This week, Jake Gyllenhall and Gemma Arterton take to the big screens in the big-budget Jerry Bruckheimer-produced Prince of Persia: The Sands of Time, based on the best-selling game of the same name. Perhaps the biggest obstacle that our heroes face isn’t the villains of the film, but rather Sex and City 2, also opening this weekend and sure to provide lofty competition.
But is Prince of Persia: The Sands of Time worth the trek out to the theater? Video game movies have had a wildly uneven history, with most falling on the side of pure drivel. However, with a powerhouse like Jerry Bruckheimer trying to create a new franchise along the lines of Pirates of the Caribbean, and talented director Mike Newell at the helm, surely it’s worth the price of admission, right?
Check out my full review after the jump!
In Prince of Persia: The Sands of Time, Dastan, a young thief who’s adopted by the King of Persia, is framed for the murder of the King. Together with a Princess of a neighboring kingdom, they’re on the run, their only advantage a special dagger that, when filled with special sand from the Hourglass of Time, gives the bearer the ability to turn back time up to a minute. As they try to discover who framed Dastan, and return the dagger to a place in which it can’t hurt anybody, Dastan and Tamina have to deal with the forces of the Persian army, a rogue band of thieves and hustlers, and Hassansins, assassins with supernatural ability hired for their special skills.
With a script featuring input from Prince of Persia video game creator Jordan Mechner, the Prince of Persia film actually takes huge chunks of story from all of the Prince of Persia games, as well as touches upon story threads fr0m Assassin’s Creed, another video game franchise from the makers of PoP. Unfortunately, the biggest flaw of Sands of Time is in fact its story, which is mired in cliche and predictability. That’s not to say it’s bad – just know that you’re not seeing this film for its story. And really, who sees a Bruckheimer film for the story anyway?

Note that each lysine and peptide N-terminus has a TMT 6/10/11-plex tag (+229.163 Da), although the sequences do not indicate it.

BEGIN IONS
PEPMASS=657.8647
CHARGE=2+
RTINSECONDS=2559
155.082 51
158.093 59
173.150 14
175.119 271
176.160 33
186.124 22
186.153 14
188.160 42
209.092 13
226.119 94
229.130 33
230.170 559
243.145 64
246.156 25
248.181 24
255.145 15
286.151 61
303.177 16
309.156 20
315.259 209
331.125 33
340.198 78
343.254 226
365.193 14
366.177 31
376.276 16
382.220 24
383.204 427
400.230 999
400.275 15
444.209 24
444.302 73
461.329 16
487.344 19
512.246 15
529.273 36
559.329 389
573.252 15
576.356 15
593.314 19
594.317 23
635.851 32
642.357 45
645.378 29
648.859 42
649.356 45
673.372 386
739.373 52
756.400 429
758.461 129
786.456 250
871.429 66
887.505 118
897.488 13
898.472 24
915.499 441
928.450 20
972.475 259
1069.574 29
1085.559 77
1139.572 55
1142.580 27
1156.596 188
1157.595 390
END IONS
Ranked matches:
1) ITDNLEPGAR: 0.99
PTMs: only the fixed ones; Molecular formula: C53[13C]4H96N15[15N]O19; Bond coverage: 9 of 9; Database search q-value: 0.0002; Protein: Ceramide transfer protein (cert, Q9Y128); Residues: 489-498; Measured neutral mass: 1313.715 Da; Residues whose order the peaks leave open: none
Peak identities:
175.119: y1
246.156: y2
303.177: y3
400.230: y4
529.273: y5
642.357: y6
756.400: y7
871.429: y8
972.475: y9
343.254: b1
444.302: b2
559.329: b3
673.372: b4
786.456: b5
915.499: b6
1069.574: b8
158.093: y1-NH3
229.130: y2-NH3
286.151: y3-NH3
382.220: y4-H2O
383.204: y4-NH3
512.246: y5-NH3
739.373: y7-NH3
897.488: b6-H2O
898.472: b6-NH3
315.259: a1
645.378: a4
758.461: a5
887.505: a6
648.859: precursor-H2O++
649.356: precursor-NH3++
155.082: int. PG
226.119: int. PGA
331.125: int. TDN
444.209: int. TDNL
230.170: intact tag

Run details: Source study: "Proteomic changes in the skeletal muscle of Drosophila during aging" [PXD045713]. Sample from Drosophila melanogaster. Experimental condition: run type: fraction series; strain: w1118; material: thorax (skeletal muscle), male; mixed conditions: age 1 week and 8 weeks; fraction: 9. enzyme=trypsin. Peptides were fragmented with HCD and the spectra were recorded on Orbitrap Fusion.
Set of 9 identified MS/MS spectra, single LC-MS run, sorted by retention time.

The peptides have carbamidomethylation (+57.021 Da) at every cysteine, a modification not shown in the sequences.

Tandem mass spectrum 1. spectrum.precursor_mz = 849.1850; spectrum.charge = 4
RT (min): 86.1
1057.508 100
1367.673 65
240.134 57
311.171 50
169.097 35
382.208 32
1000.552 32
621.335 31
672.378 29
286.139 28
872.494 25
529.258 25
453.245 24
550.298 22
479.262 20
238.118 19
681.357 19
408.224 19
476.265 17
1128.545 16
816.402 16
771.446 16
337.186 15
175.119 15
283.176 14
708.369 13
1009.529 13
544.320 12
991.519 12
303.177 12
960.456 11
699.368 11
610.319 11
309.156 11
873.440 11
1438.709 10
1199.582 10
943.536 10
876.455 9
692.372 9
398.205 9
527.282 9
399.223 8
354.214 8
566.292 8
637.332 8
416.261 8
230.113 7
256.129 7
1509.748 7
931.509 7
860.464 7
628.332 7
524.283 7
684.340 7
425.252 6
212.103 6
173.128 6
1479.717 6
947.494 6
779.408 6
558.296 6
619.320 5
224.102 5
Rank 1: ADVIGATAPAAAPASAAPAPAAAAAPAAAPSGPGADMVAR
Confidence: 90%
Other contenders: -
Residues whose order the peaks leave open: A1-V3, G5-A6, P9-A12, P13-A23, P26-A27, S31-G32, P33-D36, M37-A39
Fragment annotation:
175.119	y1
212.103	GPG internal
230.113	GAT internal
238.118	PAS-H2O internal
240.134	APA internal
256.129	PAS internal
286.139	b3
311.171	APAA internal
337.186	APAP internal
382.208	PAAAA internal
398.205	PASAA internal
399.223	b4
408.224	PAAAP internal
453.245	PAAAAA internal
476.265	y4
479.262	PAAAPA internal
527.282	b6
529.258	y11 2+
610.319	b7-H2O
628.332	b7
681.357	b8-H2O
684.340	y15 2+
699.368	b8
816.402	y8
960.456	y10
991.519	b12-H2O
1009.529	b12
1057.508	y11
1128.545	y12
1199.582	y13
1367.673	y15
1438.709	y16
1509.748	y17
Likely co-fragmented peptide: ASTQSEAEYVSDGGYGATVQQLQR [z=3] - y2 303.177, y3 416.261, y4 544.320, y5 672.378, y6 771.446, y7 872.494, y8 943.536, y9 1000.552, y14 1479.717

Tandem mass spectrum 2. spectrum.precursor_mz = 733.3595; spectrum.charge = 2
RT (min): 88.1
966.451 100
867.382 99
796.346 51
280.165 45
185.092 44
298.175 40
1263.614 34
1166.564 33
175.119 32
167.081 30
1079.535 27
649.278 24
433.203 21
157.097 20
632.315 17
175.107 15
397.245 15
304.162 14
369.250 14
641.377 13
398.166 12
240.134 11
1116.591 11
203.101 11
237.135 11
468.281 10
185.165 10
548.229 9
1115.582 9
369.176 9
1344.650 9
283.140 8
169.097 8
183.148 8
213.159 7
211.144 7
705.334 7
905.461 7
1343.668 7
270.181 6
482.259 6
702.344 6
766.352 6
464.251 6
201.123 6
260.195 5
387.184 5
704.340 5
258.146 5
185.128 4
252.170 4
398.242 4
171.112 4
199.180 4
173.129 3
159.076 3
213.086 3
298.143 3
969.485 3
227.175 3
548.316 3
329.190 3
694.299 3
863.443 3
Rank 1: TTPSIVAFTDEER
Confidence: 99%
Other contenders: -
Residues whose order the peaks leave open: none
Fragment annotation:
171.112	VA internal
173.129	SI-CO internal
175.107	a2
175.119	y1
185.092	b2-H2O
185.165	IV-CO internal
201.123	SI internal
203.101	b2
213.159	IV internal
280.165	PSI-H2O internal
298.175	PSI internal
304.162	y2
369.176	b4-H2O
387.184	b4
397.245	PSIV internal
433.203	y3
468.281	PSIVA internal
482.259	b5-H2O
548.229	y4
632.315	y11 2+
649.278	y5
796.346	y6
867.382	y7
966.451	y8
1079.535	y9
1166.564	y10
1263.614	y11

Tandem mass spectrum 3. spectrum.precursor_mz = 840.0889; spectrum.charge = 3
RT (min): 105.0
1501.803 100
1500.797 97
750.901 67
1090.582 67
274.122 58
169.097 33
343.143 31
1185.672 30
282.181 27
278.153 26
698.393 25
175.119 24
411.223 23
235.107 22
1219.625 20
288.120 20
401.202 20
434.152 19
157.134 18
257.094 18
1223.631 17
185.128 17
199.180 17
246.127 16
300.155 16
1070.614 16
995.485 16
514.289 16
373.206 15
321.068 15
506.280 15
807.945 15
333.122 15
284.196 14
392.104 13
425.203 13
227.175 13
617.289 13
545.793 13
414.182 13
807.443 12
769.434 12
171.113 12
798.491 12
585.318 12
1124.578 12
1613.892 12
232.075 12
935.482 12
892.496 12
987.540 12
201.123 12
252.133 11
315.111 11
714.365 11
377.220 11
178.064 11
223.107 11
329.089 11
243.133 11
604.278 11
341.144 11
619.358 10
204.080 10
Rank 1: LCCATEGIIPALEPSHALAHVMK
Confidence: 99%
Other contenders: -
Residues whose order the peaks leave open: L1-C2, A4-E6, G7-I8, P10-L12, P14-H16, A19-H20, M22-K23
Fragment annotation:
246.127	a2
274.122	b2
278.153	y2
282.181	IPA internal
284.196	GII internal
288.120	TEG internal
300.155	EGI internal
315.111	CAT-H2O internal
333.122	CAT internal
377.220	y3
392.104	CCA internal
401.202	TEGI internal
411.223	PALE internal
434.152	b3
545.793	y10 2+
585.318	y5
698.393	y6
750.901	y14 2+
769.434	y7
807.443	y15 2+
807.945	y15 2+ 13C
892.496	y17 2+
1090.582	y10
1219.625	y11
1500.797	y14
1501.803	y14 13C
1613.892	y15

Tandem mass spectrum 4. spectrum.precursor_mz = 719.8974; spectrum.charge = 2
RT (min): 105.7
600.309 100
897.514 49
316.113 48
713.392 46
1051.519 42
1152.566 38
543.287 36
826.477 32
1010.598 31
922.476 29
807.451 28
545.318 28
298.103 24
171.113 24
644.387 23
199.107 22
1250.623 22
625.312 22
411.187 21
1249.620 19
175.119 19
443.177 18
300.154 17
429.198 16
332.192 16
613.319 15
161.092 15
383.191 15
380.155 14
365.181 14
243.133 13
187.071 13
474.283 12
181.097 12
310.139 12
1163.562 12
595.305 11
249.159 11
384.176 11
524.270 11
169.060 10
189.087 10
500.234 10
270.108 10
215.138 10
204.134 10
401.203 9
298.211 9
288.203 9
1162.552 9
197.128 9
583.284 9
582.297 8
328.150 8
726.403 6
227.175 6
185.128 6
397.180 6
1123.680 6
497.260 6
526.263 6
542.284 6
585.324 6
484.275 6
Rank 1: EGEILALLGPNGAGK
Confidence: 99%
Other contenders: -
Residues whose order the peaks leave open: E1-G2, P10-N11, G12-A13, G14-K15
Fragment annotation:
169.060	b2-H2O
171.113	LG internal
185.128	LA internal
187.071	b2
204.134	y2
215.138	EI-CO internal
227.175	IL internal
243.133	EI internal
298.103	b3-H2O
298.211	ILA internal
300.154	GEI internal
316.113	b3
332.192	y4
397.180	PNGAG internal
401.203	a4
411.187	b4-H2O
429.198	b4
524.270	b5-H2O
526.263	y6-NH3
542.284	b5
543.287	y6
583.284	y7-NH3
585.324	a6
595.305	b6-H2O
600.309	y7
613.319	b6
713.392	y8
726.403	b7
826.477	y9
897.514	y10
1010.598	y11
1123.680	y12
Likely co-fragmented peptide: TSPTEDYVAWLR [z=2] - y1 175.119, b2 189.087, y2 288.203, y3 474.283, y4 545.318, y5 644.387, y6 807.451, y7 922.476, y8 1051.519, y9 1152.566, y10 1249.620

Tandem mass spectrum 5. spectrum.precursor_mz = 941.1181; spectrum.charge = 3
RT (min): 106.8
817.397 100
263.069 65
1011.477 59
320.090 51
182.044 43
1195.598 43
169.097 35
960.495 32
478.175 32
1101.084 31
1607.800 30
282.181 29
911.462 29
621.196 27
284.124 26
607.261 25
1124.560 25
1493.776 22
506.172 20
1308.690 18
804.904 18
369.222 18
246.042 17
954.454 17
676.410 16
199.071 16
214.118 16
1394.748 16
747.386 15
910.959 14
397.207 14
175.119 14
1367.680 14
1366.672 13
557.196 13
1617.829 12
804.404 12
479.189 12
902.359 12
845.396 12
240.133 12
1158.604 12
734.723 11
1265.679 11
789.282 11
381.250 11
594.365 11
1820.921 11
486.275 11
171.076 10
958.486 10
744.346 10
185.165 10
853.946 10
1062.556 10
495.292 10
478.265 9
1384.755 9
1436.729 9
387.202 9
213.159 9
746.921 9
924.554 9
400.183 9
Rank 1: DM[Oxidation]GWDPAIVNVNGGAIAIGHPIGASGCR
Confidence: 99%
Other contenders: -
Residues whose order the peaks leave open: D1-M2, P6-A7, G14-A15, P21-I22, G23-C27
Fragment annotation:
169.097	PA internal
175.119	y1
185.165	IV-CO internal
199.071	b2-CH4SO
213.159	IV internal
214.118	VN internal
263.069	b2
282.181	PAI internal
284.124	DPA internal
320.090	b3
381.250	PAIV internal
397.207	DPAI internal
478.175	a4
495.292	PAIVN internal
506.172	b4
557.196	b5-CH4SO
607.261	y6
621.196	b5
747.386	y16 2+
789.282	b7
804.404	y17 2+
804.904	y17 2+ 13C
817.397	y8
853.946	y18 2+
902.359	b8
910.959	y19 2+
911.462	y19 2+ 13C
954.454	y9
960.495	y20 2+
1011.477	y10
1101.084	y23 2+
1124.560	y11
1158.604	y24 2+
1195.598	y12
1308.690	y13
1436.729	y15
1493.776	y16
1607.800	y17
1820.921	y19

The acting of Prince of Persia is solid all around. Jake Gyllenhaal fakes a British accent, but at no point does it feel forced, which is a rare feat nowadays in faked accents. While I’ve seen him the lead in films before, it’s never been in a film like this, and he does a solid job of portraying the swashbuckling lead. It doesn’t hurt that his charisma with co-star Gemma Arterton is great – the two play off of each other well, and the relationship seems like a natural progression, unlike so many forced romances we’ve seen in similar films. Co-stars Ben Kingsley and Alfred Molina turn in solid performances, thankfully. Sometimes I find that Kingsley can tend to go a bit over-the-top in his performances, but he pulls it in in this flick and does a good job. Molina plays the “Sallah” of the film – the loud, brash kinda-friend to the main hero, and is fun in every scene he’s in.
The direction my Nike Newell is well done – while green-screen seems to have not progressed very far in the last twenty years (seriously, it’s almost ALWAYS glaringly obvious), the CG in the film is well done and never took me out of the story. The action is where the film shines though, with great parkour-inspired sequences and sword play. While I have to admit that parkour is all the rage nowadays and is quickly wearing out its welcome, it makes sense in this film because of it’s game inspiration, which featured similar stunts. We get great game-inspired set-pieces and stunts, with minimal obvious wire work.
Overall, Prince of Persia: The Sands of Time is a fun film, if not a great one. Because you see the ending coming a mile away, the suspense of the film isn’t really there. The film does tend to drag a bit, but it’s never boring, and it’s certainly worth seeing on the big screen. I’d be game (heh) if this turned into a franchise, and this is definitely a strong start. So, ya know, while your lady is out seeing Sarah Jessica Parker play in the sand, maybe you should check out Gemma Arterton – guarantee she’s easier on the eyes!